‘But now a strange disease affects me that I cannot withstand by courage, weapons or strength. Deep in my lungs a devouring fire wanders, feeding on my whole body. But Eurystheus, my enemy is well! Are there those then who can believe that the gods exist?’

So saying he roamed, in his illness over the heights of Oeta as a bull carries around a hunting spear embedded in its body, though the hunter who threw it has long gone. Picture him there, in the mountains, in his anger, often groaning, often shouting out, often attempting, again and again, to rid himself of the last of the garment, overturning trees, or stretching his arms out to his native skies.


The death and transformation of Hercules

Then he caught sight of the terrified Lichas, cowering in a hollow of the cliff, and pain concentrated all his fury.

‘Was it not you, Lichas,’ he said, ‘who gave me this fatal gift? Are you not the agent of my death?’

The man trembled, grew pale with fear, and, timidly, made excuses. While he was speaking and trying to clasp the hero’s knees, Alcides seized him and, swinging him round three or four times, hurled him, more violently than a catapult bolt, into the Euboean waters. Hanging in the air, he hardened with the wind. As rain freezes in the icy blasts and becomes snow; whirling snowflakes bind together in a soft mass; and they, in turn, accumulate as a body of solid hailstones: so he, the ancient tradition says, flung by strong arms through the void, bloodless with fright and devoid of moisture, turned to hard flint. Now, in the Euboean Gulf, a low rock rises out of the depths and keeps the semblance of a human shape. This sailors are afraid to set foot on, as though it could sense them, and they call it: Lichas.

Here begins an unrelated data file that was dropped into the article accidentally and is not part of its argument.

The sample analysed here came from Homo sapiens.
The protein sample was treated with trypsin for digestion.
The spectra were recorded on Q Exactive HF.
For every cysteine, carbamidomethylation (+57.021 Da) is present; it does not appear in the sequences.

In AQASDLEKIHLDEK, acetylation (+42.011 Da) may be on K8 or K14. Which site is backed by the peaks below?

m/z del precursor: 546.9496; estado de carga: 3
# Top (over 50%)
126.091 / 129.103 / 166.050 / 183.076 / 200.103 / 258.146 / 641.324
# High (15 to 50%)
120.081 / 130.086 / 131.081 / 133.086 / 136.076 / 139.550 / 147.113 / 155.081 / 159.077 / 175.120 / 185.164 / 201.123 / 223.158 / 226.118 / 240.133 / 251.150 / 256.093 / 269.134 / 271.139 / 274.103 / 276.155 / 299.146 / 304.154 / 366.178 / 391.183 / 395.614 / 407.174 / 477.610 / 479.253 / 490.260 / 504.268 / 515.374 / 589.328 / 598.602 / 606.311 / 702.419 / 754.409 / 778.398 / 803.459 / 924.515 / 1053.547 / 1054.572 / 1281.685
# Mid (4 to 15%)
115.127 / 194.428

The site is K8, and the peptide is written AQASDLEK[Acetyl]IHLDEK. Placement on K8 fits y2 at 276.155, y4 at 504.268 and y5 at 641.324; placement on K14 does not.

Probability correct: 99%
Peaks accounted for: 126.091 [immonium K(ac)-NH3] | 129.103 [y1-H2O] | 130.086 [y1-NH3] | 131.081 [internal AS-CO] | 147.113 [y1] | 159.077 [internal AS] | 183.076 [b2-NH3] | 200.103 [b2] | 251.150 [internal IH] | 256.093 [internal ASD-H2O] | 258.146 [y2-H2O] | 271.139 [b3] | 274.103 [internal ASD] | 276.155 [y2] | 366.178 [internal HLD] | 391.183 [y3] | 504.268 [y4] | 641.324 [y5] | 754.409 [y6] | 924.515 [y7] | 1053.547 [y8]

But you, famous son of Jove, felled the trees that grew on steep Oeta and made a funeral pyre, and commanded Philoctetes, son of Poeas, who supplied the flame that was plunged into it, to take your bow, your ample quiver, and the arrows that were fated to see, once more, the kingdom of Troy (as they did when you rescued Hesione). As the mass caught light from the eager fire, you spread the Nemean Lion’s pelt on the summit of the pile of logs and lay down, your neck resting on your club, and with an aspect no different from that of a guest reclining amongst the full wine cups, crowned with garlands.